Others credit August V. Kautz with reaching the summit, in 1857. The Army lieutenant made his climb by way of the glacier that would later bear his name.
Kautz set off trailed by two fellow soldiers stationed at Fort Steilacoom, a physician and a Nisqually guide. They climbed to about 14,000 feet, turning back largely because the hour was growing late.
Kautz wrote that the party "reached what may be called the top, for although there were points higher yet, the mountain spread out comparatively flat."
His own admission that he could see "points higher yet" settles most arguments, and modern historians believe Kautz had about 400 feet left to climb.
Thirteen years would pass before Stevens and Van Trump would make their successful summit climb. Although they may not have been the first to climb Rainier, they did something no others had done before.
They got people to believe them.
Stevens was a highly decorated Civil War officer and the son of Isaac Stevens, the first territorial governor of Washington. Van Trump was a former gold prospector who came to Washington Territory in 1867. They shared an obsession with Mount Rainier and spent years planning a climb.
They set out from Olympia on Aug. 8, 1870, accompanied by Edmund Coleman, an avid climber who two years before had been the first to summit Mount Baker. Coleman was 47, Van Trump 30 and Stevens 28.
In Yelm, they enlisted James Longmire's pack horses for the trip along the trail Longmire blazed in 1861. Near Bear Prairie, Longmire handed the trio off to Sluiskin.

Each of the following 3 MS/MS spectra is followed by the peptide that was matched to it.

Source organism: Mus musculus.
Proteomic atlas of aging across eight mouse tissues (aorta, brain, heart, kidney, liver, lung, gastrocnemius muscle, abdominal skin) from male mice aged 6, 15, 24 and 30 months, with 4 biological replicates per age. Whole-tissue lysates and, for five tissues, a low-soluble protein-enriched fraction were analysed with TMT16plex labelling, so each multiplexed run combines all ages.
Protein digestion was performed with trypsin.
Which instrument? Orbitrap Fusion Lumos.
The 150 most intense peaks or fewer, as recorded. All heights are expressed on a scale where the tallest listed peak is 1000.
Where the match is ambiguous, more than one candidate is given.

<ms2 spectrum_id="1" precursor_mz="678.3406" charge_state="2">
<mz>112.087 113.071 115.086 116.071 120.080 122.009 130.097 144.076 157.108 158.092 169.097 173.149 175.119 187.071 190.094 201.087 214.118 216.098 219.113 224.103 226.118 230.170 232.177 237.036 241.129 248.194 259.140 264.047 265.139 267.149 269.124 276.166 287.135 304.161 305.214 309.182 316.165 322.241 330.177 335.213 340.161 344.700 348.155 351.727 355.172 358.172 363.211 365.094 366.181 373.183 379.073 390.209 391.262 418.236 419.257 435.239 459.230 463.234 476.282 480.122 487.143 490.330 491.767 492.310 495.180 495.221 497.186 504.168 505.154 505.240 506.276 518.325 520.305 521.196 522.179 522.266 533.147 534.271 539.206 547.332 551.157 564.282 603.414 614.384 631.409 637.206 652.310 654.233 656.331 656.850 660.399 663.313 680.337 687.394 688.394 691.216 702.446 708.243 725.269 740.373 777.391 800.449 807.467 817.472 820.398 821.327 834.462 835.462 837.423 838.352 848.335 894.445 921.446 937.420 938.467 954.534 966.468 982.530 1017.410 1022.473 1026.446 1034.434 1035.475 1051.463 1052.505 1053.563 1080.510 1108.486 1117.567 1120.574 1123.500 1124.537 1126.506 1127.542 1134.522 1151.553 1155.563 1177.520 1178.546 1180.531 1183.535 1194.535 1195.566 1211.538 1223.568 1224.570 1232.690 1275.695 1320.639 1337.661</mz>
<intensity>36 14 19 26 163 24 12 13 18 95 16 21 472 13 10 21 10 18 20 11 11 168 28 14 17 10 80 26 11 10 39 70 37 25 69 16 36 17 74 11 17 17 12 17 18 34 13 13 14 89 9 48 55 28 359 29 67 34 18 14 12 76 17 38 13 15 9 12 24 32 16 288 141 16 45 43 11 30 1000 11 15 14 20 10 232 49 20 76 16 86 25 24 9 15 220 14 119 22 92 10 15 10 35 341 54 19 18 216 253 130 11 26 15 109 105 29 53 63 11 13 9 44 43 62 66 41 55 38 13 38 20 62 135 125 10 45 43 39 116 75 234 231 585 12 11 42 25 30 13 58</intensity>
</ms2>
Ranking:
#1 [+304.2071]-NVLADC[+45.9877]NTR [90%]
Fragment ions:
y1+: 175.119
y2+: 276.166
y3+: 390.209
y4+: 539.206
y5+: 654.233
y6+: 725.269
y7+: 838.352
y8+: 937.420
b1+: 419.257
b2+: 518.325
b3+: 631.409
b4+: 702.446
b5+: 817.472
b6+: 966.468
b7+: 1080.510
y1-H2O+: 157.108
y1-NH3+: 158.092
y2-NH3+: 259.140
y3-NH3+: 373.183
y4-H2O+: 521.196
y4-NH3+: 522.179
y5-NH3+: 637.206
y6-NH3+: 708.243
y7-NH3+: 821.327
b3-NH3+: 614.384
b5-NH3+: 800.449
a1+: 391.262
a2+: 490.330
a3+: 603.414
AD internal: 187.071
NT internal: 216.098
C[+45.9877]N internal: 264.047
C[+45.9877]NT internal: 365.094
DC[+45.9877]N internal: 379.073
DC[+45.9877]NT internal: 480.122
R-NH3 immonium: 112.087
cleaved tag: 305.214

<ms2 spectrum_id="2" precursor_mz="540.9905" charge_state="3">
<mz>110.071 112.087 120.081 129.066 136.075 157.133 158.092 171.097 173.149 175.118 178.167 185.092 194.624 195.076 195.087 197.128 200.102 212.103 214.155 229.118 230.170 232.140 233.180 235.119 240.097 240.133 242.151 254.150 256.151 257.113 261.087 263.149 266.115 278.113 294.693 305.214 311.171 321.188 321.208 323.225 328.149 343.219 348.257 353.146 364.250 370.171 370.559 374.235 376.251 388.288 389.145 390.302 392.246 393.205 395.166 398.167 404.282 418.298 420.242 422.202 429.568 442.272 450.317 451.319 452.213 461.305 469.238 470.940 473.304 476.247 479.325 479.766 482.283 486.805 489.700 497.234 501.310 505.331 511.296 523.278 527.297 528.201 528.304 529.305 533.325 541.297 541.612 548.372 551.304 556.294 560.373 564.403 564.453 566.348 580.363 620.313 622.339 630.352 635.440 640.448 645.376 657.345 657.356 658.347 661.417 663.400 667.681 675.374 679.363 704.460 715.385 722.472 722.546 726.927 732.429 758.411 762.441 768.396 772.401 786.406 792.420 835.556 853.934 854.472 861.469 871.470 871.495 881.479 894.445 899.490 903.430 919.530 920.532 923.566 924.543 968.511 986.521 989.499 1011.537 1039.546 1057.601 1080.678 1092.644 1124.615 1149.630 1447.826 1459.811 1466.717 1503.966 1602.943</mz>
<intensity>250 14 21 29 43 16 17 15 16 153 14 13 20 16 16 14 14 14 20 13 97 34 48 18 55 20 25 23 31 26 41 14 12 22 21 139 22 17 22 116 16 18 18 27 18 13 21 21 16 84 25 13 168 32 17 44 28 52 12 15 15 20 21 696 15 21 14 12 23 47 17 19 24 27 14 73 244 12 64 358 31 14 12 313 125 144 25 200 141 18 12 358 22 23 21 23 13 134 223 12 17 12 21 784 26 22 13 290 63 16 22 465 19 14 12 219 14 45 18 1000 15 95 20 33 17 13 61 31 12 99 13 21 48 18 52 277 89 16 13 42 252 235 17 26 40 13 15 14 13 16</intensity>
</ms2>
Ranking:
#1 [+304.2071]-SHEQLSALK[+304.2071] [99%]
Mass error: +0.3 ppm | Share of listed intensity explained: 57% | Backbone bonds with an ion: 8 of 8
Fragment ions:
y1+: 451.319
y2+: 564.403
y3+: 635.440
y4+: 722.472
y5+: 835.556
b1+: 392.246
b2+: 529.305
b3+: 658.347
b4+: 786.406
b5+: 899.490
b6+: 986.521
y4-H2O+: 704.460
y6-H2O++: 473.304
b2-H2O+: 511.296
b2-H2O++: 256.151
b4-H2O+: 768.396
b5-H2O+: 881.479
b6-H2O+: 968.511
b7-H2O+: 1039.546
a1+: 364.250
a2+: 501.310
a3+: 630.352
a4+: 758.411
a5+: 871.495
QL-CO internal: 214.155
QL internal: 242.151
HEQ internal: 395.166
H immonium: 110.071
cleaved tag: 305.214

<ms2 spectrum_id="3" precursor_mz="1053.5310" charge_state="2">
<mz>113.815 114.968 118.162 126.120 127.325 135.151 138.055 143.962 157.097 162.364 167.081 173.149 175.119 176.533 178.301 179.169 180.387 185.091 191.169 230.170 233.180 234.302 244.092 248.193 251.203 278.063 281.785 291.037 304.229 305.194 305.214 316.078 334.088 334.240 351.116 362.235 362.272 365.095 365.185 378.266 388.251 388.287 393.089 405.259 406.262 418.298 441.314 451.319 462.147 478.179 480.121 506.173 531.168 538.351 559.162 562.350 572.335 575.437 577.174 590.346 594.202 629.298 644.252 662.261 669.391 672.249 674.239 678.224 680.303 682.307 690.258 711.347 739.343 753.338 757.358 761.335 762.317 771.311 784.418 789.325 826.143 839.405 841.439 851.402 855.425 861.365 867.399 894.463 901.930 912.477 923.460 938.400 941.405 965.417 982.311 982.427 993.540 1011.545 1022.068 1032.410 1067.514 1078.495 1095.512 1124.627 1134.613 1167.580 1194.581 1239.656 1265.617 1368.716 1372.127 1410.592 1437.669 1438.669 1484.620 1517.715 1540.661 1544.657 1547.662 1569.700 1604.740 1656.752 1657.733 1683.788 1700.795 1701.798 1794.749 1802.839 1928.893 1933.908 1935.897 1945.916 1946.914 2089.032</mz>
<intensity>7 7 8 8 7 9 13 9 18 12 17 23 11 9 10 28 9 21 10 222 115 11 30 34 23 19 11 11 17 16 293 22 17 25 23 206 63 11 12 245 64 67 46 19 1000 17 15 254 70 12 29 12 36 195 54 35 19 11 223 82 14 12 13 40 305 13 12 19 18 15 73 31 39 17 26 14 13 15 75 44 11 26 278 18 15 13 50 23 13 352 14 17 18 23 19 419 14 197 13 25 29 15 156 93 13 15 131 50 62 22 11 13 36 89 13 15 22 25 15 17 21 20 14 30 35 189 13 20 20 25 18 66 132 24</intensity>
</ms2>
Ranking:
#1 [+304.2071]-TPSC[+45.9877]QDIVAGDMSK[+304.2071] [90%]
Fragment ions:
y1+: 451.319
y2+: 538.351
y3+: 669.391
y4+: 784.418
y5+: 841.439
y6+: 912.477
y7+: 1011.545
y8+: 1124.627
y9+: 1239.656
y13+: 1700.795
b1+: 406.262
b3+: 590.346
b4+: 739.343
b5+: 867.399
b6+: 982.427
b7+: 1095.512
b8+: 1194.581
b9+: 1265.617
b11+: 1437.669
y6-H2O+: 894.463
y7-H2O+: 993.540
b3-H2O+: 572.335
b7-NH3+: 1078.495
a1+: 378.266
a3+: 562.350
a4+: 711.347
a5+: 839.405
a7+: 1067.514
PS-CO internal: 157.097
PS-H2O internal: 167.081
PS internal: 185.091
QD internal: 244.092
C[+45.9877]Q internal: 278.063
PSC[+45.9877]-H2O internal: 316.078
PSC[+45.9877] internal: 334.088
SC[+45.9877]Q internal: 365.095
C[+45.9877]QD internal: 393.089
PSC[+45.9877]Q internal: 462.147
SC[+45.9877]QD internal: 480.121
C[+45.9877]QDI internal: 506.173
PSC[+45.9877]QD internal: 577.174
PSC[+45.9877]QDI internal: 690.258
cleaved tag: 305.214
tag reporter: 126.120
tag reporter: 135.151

The three climbers followed Sluiskin toward the mountain. Coleman fell behind and later lost his heavy pack as the party took an indirect path over steep ridges in the Tatoosh range. The others decided Coleman must have turned back.
Stevens wrote that Sluiskin's discomfort grew as they neared Mazama Ridge, where the Yakama warned them against any summit attempt. Sluiskin told Stevens and Van Trump that he would wait three days for their return, and he asked them to write a note that he could take back to Olympia explaining their fate.
"Sluiskin's manner during this harangue was earnest in the extreme, and he was undoubtedly sincere in his forebodings," Stevens recalled. "After we had retired to rest, he kept up a most dismal chant, or dirge, until late in the night."
The next morning, the three hiked 2 miles up the ridge and made camp near timberline at what today is called Sluiskin Falls. The next day, the two ate a quick breakfast and were off by 6 a.m.
"Besides our alpine staffs and creepers, we carried a long rope, an ice ax, a brass plate inscribed with our names, our flags, a large canteen and some luncheon," Stevens wrote later. They also packed gloves and goggles but left behind their coats and blankets, figuring they would return soon.
Climbing rapidly, the two passed near what today is Camp Muir and worked up a jagged rock ridge to the base of Gibraltar Rock. Dodging falling rocks, they snaked along a narrow ledge to the icy snowfield at the top of the rock.
They climbed until eventually they were on an upper dome that "rose before us like a broad, gently swelling headland of dazzling white, topped with black, where the rocky summit projected."
They slogged up to the top of the peak, waved their flags and gave three cheers.
"It was now 5 p.m.," Stevens recalled. "We had spent 11 hours of unremitted toil in making the ascent, and, thoroughly fatigued, and chilled by the cold, bitter gale, we saw ourselves obliged to pass the night on the summit without shelter or food, except our meager lunch."
Then they realized their mistake.